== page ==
Swing Fault Discussion
Ok, so there’s a lot to unpack
here, but I think this is a teachable moment so at the risk of writing a book, here goes. I think were looking at the same things, and I think were talking about the same things, sort of, but not. I watched the second video you sent, the audio is cutting in and out, so I got about half of what you said but I think I got the gist.
I wanted to start by disclosing a few parameters here. When I work with athletes, its not if they get it. Its my job to make sure they get it. Its also my job to recognize when they aren’t getting it. Then I have to change my approach. We’ve all fallen in love with technology and data and to some degree we base so much of what we do on what Tiger is doing, or Justin is doing, or Rory, or Phil is doing. Those are outliers. I’ve spent decades working with some of the best athletes on the planet from multiple sports. That’s not reality. Comparing them to the average guy, or gal at the country club…those or totally separate sports. Like ice hockey and badminton. Its a disservice and we have to stop doing this. Its negligent and irresponsible.
So as a yardstick I would expect that your answer to my question would be in terms I can understand. I defer to the teaching pro as being the golf expert and I would expect that you be able to frame your responses in terms I can understand. If I’m a paying client with a question you would want to answer it in such a way that not only answered my question but left me thinking that you were a trusted source. That’s just good coaching. Dazzling me with technical brilliance rarely dazzles. It just leaves people confused. Again I suggest the yardstick, if you cant explain it to a 5 year old you don’t know it. I asked the following question, ” In terms of swing faults, do you primarily see them as faulty movement/motor control patterns, or do you consider them caused by physical limitations, or both?”
You kind of answered my question, but not really and I’m making an assumption here, but I assume…..which is where we get into trouble isn’t it? You stated its never a physical limitation. Lets start there. Physical limitations exist. Can we agree on that? If the answer is no then there isn’t much farther to go with the conversation. But if you’re saying they don’t exist, or that they have no affect on the swing then golf must be the only sport in the world where this is true. This would be the special snowflake syndrome I spoke of. I also think there are a lot of “professionals” that are scared of innovation, scared of losing business and clients and that fear regulates their point of view and their openness to many things. Are you saying physical limitations don’t exist? Or that they don’t affect the swing? Physical limitations absolutely affect all movement. Unless golf occurs in some alternate universe devoid of all the rules of gravity and bio-mechanics, anatomy and physiology.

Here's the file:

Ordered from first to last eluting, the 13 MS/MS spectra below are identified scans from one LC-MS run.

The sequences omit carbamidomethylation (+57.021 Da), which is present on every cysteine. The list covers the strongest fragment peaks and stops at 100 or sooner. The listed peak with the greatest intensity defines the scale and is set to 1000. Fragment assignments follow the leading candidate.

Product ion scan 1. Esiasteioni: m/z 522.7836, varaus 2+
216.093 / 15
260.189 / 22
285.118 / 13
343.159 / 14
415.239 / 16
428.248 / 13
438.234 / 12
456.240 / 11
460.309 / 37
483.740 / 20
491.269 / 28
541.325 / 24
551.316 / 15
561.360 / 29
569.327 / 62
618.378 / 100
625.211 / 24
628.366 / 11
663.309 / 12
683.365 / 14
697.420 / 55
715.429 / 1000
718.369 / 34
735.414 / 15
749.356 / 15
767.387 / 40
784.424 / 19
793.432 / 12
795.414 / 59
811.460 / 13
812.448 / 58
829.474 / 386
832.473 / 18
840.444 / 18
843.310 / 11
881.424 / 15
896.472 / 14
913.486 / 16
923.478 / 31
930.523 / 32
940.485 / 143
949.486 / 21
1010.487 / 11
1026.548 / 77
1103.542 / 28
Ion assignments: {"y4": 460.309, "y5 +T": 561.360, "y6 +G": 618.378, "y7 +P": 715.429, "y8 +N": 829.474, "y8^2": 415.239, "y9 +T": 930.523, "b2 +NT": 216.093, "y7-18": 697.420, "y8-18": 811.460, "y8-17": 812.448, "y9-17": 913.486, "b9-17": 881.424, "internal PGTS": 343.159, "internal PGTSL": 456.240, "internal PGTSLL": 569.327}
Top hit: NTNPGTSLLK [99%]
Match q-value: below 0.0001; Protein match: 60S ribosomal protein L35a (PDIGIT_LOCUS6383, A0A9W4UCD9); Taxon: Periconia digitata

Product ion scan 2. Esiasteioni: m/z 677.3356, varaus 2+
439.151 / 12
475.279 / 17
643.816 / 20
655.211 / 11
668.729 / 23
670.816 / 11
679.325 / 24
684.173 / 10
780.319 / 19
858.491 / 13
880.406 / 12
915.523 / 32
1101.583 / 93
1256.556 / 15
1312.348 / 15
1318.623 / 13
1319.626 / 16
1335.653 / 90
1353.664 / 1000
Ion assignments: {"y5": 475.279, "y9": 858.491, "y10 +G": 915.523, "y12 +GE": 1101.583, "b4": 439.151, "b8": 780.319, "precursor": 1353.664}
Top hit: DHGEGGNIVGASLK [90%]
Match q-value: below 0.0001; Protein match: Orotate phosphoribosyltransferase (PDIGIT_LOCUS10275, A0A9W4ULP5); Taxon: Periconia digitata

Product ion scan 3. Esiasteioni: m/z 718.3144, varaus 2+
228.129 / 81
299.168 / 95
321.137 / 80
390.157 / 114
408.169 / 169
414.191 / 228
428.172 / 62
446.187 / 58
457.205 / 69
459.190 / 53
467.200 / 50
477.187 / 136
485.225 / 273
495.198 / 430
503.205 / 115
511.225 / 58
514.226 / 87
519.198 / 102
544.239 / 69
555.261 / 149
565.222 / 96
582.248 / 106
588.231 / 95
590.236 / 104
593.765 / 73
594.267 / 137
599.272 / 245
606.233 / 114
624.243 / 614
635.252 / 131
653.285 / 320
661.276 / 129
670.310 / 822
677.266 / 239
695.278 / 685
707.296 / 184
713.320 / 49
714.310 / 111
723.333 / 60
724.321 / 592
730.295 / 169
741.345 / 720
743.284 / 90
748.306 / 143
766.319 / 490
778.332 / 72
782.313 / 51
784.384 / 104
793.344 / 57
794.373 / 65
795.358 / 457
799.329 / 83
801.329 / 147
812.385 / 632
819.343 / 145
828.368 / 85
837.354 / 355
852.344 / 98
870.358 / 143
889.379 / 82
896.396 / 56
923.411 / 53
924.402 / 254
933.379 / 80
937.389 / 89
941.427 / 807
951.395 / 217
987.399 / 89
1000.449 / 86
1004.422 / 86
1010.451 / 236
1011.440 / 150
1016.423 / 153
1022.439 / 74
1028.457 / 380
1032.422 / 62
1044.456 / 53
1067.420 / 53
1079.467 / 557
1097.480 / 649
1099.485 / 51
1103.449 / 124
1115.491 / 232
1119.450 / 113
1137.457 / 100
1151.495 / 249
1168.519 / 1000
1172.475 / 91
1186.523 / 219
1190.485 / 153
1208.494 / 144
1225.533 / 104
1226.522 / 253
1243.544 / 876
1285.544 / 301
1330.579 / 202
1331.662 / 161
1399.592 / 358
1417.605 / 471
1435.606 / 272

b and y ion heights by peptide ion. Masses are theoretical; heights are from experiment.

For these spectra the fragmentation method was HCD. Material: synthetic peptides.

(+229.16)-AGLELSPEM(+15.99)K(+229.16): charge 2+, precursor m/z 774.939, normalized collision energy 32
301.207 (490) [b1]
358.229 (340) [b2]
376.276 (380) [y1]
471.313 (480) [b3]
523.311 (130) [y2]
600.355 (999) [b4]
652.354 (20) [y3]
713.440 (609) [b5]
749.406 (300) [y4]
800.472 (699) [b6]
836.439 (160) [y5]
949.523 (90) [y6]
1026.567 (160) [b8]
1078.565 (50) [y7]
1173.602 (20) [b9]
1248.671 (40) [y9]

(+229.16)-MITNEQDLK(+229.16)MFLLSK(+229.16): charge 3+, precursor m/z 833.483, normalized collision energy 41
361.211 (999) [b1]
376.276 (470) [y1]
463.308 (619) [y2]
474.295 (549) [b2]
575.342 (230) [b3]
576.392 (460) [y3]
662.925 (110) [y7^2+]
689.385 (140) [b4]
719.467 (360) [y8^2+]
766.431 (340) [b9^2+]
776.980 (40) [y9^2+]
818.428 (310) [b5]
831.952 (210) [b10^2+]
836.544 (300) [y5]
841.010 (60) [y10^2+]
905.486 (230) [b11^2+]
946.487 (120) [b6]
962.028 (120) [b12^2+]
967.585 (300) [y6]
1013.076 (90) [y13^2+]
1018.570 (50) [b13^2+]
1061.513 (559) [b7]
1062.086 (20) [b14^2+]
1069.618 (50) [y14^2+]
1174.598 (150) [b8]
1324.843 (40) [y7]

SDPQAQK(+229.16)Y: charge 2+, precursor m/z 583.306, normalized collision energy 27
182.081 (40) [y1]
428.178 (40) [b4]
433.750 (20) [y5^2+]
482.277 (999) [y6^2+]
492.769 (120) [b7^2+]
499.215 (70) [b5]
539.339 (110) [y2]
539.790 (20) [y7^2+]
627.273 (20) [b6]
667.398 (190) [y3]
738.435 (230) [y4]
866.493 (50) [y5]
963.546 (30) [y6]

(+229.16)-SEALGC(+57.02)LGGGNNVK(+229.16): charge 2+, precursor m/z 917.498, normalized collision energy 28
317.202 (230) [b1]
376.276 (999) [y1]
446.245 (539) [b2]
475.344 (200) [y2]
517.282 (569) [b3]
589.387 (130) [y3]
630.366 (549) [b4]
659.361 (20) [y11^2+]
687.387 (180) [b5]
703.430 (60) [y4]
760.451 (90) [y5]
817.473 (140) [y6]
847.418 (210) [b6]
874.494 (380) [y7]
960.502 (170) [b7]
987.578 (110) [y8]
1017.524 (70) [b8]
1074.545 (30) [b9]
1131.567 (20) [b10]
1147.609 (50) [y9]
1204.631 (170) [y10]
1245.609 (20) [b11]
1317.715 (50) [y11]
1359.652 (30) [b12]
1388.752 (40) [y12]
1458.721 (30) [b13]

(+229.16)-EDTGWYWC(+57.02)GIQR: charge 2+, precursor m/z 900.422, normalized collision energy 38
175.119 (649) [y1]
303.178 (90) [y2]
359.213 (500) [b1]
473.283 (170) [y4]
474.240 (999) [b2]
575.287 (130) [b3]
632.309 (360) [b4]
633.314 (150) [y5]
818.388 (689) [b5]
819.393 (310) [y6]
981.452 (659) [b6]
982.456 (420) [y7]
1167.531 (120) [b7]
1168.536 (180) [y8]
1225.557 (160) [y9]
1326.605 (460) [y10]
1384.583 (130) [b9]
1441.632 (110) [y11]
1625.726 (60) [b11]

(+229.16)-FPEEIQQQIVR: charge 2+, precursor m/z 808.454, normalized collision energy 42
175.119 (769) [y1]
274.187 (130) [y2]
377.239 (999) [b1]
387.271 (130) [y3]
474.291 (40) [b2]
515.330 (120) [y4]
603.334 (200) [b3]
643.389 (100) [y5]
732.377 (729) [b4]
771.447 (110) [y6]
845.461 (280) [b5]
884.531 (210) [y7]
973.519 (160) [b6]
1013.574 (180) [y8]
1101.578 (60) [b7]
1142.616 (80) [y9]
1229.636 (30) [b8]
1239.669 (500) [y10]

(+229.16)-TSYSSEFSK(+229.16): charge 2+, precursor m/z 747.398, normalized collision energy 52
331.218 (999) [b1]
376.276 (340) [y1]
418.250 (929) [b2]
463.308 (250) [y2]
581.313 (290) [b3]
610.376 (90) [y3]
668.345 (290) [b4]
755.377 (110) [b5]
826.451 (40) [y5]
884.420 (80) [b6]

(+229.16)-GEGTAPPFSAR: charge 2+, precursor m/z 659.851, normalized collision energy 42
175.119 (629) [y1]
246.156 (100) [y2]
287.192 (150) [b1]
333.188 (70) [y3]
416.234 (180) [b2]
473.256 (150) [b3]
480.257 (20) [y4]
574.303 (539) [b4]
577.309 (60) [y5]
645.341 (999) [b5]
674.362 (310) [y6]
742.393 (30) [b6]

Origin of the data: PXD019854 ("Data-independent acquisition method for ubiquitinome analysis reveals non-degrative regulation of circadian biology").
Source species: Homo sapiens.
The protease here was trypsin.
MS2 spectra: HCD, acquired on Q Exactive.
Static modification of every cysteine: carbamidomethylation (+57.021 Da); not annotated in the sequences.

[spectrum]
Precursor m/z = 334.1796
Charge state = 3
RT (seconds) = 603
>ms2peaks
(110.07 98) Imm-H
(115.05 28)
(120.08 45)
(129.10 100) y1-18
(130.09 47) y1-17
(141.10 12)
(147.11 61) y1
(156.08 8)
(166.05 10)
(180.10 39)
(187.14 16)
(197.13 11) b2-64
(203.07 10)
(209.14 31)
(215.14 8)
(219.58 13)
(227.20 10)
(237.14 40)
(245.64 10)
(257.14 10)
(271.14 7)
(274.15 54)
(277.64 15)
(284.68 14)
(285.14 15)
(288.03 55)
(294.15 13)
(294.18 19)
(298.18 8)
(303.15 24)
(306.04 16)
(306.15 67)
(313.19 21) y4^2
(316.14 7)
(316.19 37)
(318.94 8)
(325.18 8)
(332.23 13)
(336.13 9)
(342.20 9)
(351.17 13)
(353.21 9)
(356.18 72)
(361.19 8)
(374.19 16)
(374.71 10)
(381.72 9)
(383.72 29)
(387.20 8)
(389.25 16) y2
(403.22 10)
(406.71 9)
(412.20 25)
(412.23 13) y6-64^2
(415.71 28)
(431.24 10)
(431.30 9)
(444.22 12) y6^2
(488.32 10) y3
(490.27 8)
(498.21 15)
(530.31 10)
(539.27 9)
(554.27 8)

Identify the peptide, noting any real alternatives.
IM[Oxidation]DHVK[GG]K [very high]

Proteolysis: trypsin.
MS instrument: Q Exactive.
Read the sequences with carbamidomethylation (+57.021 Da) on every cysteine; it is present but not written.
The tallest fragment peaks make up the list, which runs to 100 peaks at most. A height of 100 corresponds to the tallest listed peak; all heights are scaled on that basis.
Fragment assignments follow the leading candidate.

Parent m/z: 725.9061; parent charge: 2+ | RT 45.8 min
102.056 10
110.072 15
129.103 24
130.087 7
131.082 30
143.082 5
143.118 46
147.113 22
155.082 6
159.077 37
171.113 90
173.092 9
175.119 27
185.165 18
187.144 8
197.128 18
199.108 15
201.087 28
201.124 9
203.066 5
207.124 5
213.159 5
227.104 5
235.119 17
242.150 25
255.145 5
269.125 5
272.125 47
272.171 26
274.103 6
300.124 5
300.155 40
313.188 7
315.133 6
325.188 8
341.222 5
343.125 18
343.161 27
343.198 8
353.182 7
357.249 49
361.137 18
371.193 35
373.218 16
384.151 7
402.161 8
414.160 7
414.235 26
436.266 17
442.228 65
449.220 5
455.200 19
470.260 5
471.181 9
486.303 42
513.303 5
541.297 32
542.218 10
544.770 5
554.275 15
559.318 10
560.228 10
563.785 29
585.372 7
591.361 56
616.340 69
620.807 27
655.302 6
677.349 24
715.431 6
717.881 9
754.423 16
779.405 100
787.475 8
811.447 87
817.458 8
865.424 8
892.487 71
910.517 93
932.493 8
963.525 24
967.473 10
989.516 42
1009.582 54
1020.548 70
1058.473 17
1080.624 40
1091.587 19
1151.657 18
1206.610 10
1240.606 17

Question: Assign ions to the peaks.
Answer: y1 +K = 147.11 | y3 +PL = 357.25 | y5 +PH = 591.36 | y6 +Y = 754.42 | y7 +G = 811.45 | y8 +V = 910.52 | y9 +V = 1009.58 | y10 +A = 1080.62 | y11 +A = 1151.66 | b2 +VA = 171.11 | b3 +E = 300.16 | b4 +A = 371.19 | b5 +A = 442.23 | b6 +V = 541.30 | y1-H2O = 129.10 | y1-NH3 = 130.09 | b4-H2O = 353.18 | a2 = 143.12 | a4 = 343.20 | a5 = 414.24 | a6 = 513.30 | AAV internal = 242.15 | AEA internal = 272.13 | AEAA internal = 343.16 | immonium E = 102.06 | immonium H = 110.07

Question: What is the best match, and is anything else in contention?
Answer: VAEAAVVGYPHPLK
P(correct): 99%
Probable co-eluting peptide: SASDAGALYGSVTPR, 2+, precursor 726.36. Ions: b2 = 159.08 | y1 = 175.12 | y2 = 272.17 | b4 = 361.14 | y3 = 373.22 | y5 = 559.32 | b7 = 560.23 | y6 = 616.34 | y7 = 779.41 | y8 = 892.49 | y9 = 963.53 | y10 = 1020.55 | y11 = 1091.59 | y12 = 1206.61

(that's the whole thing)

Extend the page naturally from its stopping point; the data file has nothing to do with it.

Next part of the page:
Maybe this is semantics, or maybe were just really close here to reaching an understanding. That’s the goal right? At least from my end. I gain zero by being contentious with teaching pros. The problem with the internet is this. If we were face to face and you could show me what you’re looking at and we could have a discussion about it, we could probably get to the heart of the matter in 5 minutes. That’s just good business. Finding common ground with other professionals and clients is good for business. Can we agree on that?
Lets reverse engineer this. Can we agree that swing faults exist? Again I make assumptions that we are in agreement on that. As a “golf fitness guy” how do I identify swing faults? Let’s say I have a client come to me to improve their golf via fitness. The first thing I do is find out what teaching pro they are working with. Its my goal to ask the coach the following. 1. what are you currently working on with the client? 2. what areas do you think we should be working on in the gym? 3. what swing faults or swing characteristics does the client exhibit? I’m huge on professional courtesy so I always try to start there. It also behooves me to take advantage of the expert who happens to look at and diagnose golf swings for a living. How I handle my relationship with the teaching pro is really important to the success of the client. There are some presuppositions here. I’ve had teaching pros happy to work with me and appreciating being considered and consulted. I’ve had teaching pros who don’t believe in golf fitness and aren’t thrilled about their client working with someone like me. Either way, the goal is always to build bridges. I’ve had many a relationship that started hostile and I was able to turn it by being professional and respectful.
I perform a series of assessments that among other things are designed to identify swing faults. My relationship with teaching pros and the trust I currently enjoy started here. I do assessments. I then explain what I believe to be the swing characteristics of the client having never seen them swing a club. How would I know this if I haven’t seen them swing? The systems either work or they don’t and we stand by our systems, don’t we?